“It is known that saturated fat adversely affects lipid profile and raised serum total and low-density lipoprotein cholesterol is associated with cardiovascular risk. However, not all saturated fats have this adverse effect. Palmitic acid the main saturated fat in palm oil has a similar effect on lipid profile as the monounsaturated fat oleic acid that is currently recommended. In addition, palm oil also contains oleic and linoleic acids and vitamin E tocotrienols that are powerful antioxidants and inhibit cholesterol synthesis as well. Therefore, in conclusion, it is the opinion of the authors that palm oil consumed as a dietary fat as part of a healthy balanced diet does not have an incremental risk for cardiovascular disease. Little or no additional benefit will be obtained by replacing it with other oils rich in mono or polyunsaturated fatty acids.”
A study on Pakistani adults showed that those given palm oil rich diets performed better than sunflower oil. Palm oil increased HDL-cholesterol and Apo A-1 levels. Hydrogenated cottonseed oil behaved the worst by raising serum triglycerides and lipoprotein levels. (Farooq et al.,1996)
What according to you are the benefits of palm oil, are there any hazards or protocols one should look out for?
The myths that palm oil consumption leads to raised blood cholesterol levels and is therefore atherogenic have no scientific foundation. Examination of the chemical and fatty acid composition of palm oil or its liquid fraction should convince most nutritionists that the oil has little cholesterol-raising potential. The rationale for these is: it is considered cholesterol-free, its major saturated fatty acid, palmitic acid (16:0) has recently been shown to be neutral in its cholesterolaemic effect, particularly in situations where the IDL receptors have not been downregulated by dietary means or through a genetic effect. Palm oil contains negligible amounts (less than 1.5%) of the hypercholesterolemic saturated fatty acids, namely lauric acid (12:0) and myristic acid (14:0).[2]
Red palm oil is a rich source of vitamin A, and used for preventing cancer, brain disease, aging; and treating malaria, high blood pressure, high cholesterol, and cyanide poisoning. It increases the body metabolism and is conducive in weight loss. There is evidence that adding red palm oil to the diet of pregnant women and children in developing countries can reduce the risk of developing vitamin A deficiency.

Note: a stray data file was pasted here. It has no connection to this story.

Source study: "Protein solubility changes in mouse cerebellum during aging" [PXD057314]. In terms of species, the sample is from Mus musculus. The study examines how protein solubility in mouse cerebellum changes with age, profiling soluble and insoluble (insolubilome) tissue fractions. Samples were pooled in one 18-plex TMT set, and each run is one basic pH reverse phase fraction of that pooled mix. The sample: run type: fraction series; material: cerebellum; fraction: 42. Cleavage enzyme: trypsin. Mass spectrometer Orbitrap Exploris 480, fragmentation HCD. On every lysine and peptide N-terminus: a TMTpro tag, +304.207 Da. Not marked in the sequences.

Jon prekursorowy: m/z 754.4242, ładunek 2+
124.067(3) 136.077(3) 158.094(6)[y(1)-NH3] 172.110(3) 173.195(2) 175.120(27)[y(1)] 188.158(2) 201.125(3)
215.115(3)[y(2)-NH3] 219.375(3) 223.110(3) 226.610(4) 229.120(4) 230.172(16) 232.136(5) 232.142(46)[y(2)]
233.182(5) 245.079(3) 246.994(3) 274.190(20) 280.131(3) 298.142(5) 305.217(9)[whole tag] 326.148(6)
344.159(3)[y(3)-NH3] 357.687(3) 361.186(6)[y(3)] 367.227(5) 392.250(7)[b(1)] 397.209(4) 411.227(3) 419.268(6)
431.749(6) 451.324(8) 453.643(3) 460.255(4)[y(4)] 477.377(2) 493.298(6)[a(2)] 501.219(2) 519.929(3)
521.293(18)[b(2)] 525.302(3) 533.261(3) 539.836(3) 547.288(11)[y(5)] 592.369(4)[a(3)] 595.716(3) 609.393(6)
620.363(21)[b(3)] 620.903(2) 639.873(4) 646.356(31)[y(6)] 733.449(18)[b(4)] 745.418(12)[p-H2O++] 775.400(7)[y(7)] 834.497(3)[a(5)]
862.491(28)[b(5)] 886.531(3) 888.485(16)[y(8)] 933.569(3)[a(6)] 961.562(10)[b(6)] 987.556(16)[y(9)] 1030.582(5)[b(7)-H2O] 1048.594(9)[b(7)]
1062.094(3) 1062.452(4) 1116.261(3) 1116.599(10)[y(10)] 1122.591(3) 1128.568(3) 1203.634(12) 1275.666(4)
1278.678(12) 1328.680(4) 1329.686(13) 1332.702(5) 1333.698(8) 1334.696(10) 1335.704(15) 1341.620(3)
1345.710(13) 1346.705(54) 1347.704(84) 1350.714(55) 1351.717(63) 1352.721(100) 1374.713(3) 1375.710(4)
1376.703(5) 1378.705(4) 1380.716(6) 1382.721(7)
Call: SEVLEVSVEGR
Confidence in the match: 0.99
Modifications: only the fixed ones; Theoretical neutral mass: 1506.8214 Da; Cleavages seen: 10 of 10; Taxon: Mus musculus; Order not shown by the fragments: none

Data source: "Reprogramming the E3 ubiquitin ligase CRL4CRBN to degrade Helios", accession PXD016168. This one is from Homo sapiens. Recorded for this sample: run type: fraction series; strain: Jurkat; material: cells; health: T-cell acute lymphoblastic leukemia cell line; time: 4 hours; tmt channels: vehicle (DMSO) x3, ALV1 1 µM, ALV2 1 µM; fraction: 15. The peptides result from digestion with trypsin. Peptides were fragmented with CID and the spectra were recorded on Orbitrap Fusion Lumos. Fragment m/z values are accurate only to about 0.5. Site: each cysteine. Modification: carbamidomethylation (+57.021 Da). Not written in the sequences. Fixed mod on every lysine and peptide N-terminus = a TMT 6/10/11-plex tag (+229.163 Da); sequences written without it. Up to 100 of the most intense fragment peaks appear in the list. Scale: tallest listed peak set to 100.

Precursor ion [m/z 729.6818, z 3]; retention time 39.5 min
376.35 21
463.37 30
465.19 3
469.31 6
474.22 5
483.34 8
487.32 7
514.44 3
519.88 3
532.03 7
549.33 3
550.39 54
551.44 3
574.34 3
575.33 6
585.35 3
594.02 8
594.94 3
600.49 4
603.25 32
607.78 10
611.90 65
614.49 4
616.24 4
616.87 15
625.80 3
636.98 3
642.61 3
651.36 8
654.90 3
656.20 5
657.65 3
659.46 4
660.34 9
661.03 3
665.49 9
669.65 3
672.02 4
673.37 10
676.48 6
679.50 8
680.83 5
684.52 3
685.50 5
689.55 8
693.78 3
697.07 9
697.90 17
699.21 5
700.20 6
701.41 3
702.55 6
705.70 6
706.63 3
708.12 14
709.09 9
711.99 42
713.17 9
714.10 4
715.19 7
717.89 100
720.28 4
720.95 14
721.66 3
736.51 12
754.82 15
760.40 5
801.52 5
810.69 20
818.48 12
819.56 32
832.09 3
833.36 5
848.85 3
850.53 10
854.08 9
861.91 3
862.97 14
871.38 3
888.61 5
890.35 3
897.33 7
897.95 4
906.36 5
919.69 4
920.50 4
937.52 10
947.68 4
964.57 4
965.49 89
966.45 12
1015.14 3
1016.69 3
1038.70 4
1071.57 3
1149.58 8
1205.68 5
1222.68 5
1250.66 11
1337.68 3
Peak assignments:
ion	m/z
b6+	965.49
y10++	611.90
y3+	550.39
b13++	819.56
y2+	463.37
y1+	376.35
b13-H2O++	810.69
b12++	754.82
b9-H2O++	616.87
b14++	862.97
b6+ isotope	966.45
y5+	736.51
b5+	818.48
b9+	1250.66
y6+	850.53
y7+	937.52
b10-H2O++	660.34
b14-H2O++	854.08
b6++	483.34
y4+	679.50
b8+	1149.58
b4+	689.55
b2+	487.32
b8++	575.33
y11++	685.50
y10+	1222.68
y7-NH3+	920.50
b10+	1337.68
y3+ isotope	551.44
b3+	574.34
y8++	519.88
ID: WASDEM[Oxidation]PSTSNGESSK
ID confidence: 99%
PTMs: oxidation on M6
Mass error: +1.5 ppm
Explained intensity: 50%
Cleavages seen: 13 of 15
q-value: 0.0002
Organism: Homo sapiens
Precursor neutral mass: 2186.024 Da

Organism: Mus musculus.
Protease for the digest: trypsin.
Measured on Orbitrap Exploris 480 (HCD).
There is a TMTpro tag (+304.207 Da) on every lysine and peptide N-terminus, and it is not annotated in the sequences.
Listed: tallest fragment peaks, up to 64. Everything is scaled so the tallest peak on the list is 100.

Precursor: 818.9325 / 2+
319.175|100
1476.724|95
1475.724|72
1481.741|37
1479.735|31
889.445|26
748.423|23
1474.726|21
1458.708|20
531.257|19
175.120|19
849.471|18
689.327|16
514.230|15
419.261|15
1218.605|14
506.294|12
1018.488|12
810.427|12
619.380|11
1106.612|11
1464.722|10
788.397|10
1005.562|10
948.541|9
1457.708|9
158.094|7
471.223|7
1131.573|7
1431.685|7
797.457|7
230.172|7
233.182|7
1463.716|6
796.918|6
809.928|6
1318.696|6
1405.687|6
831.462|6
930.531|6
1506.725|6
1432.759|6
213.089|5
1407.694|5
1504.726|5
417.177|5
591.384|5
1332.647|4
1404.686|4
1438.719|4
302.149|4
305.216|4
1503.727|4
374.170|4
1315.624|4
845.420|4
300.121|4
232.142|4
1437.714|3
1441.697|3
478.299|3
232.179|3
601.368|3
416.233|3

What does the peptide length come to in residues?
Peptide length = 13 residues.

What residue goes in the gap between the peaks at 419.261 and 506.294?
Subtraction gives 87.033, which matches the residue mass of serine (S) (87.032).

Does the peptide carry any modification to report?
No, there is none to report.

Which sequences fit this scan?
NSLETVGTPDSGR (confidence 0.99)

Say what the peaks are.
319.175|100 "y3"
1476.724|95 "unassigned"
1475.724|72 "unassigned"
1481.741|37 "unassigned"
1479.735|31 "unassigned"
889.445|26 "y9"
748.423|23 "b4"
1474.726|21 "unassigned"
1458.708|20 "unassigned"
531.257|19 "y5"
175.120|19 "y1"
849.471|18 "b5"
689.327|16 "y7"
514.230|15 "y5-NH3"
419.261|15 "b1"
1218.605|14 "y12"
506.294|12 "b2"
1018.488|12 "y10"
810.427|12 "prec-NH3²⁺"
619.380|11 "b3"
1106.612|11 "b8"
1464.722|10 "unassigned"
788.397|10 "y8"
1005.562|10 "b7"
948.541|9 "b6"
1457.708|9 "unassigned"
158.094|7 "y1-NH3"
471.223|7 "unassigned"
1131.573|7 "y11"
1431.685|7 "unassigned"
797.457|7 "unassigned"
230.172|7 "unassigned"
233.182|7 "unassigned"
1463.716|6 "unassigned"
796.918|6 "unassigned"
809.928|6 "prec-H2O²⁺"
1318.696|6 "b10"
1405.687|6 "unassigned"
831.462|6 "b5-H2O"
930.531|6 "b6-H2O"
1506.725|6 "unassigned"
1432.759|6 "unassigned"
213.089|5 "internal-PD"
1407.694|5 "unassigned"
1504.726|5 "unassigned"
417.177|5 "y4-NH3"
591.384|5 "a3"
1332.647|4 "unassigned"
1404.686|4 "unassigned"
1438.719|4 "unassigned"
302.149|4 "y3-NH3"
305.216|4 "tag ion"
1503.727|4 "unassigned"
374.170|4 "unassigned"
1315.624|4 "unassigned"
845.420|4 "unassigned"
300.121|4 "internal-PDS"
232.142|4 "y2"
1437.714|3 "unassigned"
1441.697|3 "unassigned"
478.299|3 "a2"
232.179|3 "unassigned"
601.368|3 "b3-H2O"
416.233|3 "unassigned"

Red palm oil also contains ample quantities of saturated and unsaturated fats, beta-carotene, and tocotrienols (a form of Vit E), an antioxidant that provides protection to the cells and that can reduce the risk. Vitamin E is crucial for keeping the immune system healthy and for helping cells communicate. Studies show that getting enough vitamin E in the diet can reduce the risk of heart disease, certain forms of cancer, and age-related macular degeneration.
In our quest to save money, we tend to reuse the oil used for frying. Repeated heating can not only destroy the nutrients present in all oils but will also alter the levels of tocotrienols present in palm oil, which are beneficial for health. Such practices should be discouraged.
The best possible way is to use fresh palm oil for cooking purposes. Palm oil possesses excellent cooking properties and is used in the production of Vanaspati. It is more heat stable than other vegetable oils and adds a superior taste, texture, and quality to foods and baked goods. Industrially, palm oil is also one of the main ingredients for manufacturing cosmetics, soaps, toothpaste, waxes, lubricants, and ink. The oil is often found in products such as shampoo, bread, detergent, snacks and chocolate bars and other processed foods.
In developing countries, vegetable oils are fast replacing animal fats because of the higher costs and health concerns. In the absence of any concrete evidence that shows that palm oil is bad, it is reassuring to know that the consumption of palm oil as a source of dietary fat does not pose any additional risks for coronary artery disease when consumed as part of a moderate healthy diet.
— The writer is a